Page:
Anyone riding a Segway scooter in public is breaking the law, the Met Police warned. The statement comes with the use of updated "hoverboard" versions of the vehicle becoming increasingly popular on UK streets.
In a tweet, the force said laws banning Segway use on pavements and roads also apply to hoverboards. "Own one of these or thinking about getting one? They're illegal to ride in public!" said the Met, alongside a picture of one of the vehicles.
It reminds consumers that motor vehicles must be registered and insured, and that "self-balancing scooters would not currently meet the requirements of these schemes, so are not legal for road use".
"You can only ride an unregistered self-balancing scooter on land which is private property and with the landowner's permission," according to CPS guidelines, citing a 180-year-old law. In Scotland, they are illegal under the Roads (Scotland) Act 1984. As motor vehicles, Segways cannot be used on pavements either, the Crown Prosecution Service clarified.
In 2010, former MP and leader of the Welsh Liberal Democrats Lembit Opik led a Segway protest outside the Houses of Parliament in defiance of the ban. He branded the police approach to the vehicles "hypocritical".
He pointed out that police in Sutton, south London were using Segways for patrols in 2007.
"Any person could reasonably assume that if I rode a Segway live on television and didn't get arrested, they would be all right, too. There is nothing in the law to say Segways are illegal. There has to be a bit of common sense in this, and when it comes to Segways, the sense is not common.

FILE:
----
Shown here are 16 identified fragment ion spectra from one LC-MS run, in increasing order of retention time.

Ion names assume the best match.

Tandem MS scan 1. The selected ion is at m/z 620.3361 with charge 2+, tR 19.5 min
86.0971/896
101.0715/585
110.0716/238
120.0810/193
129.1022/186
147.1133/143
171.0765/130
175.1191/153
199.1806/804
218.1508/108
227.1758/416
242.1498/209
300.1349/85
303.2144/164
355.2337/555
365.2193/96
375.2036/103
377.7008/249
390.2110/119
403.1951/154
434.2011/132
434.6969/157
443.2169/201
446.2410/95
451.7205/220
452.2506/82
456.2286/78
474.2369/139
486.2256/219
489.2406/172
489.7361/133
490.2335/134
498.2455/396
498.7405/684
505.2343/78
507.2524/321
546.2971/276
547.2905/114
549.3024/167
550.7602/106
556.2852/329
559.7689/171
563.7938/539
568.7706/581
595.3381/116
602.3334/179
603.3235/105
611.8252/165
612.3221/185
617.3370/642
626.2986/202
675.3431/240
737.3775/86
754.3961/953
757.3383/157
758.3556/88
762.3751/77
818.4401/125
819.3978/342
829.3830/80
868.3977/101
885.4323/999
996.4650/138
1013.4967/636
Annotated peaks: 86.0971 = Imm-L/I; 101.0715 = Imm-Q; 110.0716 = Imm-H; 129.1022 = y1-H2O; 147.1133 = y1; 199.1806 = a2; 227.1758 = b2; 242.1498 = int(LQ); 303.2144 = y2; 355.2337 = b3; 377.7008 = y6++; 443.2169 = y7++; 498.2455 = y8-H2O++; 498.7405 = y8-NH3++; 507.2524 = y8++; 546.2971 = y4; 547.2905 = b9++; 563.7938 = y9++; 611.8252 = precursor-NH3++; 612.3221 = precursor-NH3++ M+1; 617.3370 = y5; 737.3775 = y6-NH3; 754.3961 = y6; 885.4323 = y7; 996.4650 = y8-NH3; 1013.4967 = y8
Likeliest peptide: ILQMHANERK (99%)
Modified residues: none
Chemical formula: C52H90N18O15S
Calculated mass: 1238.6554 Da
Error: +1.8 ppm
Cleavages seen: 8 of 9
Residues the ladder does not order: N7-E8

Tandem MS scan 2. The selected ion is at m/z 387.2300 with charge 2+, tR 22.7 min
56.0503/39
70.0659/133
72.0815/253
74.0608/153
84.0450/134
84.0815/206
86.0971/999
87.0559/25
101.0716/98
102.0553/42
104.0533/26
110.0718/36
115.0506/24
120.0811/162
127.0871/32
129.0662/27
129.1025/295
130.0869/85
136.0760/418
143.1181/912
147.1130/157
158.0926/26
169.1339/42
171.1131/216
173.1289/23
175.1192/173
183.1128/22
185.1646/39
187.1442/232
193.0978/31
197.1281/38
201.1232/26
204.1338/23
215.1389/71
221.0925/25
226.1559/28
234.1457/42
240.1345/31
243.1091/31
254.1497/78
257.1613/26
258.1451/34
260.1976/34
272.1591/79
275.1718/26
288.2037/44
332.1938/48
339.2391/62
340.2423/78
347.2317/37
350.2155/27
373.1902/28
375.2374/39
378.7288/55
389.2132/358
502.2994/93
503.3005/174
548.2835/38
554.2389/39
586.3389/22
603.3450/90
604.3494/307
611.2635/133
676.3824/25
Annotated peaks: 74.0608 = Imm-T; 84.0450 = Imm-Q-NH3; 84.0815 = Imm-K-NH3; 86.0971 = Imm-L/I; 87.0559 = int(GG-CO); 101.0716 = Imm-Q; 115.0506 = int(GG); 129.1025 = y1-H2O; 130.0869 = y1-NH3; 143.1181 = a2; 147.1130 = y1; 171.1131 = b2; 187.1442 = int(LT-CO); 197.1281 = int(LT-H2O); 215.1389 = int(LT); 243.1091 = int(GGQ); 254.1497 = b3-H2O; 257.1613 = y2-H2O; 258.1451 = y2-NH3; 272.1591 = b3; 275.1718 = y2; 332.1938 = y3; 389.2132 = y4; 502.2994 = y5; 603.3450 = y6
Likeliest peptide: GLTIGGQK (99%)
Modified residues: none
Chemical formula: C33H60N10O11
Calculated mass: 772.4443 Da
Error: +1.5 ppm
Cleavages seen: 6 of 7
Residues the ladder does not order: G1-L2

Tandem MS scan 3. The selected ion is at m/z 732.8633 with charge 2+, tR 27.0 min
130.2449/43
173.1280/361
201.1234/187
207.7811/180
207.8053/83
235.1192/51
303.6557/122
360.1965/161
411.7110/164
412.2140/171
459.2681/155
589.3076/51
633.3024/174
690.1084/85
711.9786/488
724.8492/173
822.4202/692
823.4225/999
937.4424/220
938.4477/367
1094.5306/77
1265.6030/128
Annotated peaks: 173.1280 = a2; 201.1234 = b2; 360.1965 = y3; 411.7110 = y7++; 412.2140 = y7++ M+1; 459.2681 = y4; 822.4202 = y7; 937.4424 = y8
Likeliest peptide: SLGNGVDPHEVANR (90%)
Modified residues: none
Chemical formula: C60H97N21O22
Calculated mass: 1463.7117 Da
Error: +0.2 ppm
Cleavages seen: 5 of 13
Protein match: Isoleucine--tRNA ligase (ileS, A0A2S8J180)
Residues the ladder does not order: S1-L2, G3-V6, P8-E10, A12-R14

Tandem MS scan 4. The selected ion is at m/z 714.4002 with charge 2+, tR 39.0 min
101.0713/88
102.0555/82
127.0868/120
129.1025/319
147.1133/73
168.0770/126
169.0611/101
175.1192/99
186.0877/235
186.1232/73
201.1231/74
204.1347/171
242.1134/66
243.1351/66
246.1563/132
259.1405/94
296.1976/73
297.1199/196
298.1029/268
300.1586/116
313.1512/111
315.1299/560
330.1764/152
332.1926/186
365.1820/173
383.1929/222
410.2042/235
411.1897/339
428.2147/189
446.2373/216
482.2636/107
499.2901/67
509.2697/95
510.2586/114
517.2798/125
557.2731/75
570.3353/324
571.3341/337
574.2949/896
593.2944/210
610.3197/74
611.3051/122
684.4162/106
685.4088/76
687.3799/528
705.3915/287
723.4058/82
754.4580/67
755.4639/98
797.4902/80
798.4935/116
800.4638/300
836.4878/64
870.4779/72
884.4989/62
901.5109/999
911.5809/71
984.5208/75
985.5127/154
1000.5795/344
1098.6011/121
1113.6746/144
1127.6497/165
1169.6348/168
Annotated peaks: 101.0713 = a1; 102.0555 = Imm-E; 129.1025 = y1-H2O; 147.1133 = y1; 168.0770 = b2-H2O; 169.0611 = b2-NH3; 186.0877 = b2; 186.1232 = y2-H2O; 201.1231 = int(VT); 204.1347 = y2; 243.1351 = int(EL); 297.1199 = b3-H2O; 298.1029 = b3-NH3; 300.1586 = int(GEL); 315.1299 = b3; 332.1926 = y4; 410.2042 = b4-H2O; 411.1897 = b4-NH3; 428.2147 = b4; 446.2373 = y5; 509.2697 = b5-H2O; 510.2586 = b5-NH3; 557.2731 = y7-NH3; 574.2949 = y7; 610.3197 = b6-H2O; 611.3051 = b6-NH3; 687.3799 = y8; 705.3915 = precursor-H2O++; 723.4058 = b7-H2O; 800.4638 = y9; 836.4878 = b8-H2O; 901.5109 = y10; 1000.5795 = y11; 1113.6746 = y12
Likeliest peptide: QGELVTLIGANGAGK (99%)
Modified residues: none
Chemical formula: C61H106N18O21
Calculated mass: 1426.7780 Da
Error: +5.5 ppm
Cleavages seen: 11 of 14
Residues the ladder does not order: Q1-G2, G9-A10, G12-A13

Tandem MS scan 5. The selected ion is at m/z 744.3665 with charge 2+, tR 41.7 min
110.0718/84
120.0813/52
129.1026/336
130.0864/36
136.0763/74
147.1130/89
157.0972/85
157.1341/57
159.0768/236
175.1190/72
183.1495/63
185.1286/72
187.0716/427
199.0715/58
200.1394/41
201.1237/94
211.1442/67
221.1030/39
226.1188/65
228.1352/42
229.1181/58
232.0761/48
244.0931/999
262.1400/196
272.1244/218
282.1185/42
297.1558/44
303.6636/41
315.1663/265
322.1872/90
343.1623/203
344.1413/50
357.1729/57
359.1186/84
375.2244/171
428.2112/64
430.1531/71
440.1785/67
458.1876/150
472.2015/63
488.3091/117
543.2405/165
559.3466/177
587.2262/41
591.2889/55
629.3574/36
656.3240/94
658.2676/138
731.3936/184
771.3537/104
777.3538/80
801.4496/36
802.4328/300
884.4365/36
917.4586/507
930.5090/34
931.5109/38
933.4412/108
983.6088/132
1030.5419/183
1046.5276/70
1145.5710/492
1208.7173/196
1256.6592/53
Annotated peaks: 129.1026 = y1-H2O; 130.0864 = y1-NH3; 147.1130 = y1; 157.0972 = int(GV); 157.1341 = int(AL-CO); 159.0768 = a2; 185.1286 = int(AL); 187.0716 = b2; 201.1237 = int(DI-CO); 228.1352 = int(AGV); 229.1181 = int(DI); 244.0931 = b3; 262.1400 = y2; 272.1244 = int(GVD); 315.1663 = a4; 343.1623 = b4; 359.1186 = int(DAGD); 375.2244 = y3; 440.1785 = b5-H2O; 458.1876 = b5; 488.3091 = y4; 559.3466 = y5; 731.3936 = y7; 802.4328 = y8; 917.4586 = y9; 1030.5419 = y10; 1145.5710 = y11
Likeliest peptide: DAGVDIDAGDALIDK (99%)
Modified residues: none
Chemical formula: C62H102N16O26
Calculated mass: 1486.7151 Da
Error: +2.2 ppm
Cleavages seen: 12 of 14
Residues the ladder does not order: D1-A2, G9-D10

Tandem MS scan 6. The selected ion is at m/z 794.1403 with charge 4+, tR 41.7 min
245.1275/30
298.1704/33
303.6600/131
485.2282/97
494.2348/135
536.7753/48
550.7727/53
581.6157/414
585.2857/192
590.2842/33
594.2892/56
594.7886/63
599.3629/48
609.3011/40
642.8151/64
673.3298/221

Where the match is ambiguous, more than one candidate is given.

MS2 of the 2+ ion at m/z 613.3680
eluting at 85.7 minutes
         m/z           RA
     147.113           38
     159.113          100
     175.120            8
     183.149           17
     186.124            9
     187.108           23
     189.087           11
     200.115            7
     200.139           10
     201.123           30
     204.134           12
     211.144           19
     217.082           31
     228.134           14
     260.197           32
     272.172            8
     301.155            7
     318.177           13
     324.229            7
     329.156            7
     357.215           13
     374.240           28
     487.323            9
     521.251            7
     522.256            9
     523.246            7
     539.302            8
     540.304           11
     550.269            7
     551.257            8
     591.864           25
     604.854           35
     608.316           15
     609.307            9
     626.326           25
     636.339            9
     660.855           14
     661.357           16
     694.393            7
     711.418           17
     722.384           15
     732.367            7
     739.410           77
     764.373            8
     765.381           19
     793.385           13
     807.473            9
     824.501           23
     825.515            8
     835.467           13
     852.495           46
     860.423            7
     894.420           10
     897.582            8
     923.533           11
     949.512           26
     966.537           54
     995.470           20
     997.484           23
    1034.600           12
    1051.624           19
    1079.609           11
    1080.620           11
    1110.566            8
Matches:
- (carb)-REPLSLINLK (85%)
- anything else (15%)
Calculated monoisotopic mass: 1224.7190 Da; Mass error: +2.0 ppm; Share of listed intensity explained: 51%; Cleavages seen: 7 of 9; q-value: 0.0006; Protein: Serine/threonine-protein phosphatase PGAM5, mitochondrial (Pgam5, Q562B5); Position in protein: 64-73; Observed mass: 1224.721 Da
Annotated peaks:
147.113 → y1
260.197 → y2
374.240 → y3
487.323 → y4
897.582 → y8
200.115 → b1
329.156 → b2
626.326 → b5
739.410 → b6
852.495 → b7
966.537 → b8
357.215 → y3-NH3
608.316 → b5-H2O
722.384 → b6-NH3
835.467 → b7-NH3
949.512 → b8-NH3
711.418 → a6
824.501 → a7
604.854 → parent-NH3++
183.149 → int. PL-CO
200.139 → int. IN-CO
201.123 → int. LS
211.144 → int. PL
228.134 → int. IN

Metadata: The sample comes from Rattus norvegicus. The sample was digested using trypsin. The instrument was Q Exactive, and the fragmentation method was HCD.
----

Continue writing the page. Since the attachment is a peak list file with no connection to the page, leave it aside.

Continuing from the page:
"They are immensely environmentally friendly. They help people who have limited mobility. You are high, so are highly visible, and for short journeys in cities, which are clogged up not least because of insane investment in cycle lanes, Segways are in many ways going to be faster than cars. If you want to save the environment, save time and save money, Segways are the way to go. If the government is serious about any of those things it should be serious about Segways."
A Segway is a self-balancing motor vehicle that uses gyroscopes to remain upright. The increasing popularity of the recent hoverboard variant of the Segway has been boosted by their use by footballers and rappers.
In 2011, a Barnsley man became the first person in the UK to be successfully prosecuted for riding a Segway scooter on a pavement. Philip Coates, 51, was fined £75 and ordered to pay £250 in court costs after being charged under the Highways Act 1865.
It is currently legal to ride the vehicles in 30 US states, Portugal, Sweden and Germany. However, authorities in the Czech Republic want to crack down on their use in Prague fearing they could cause an accident.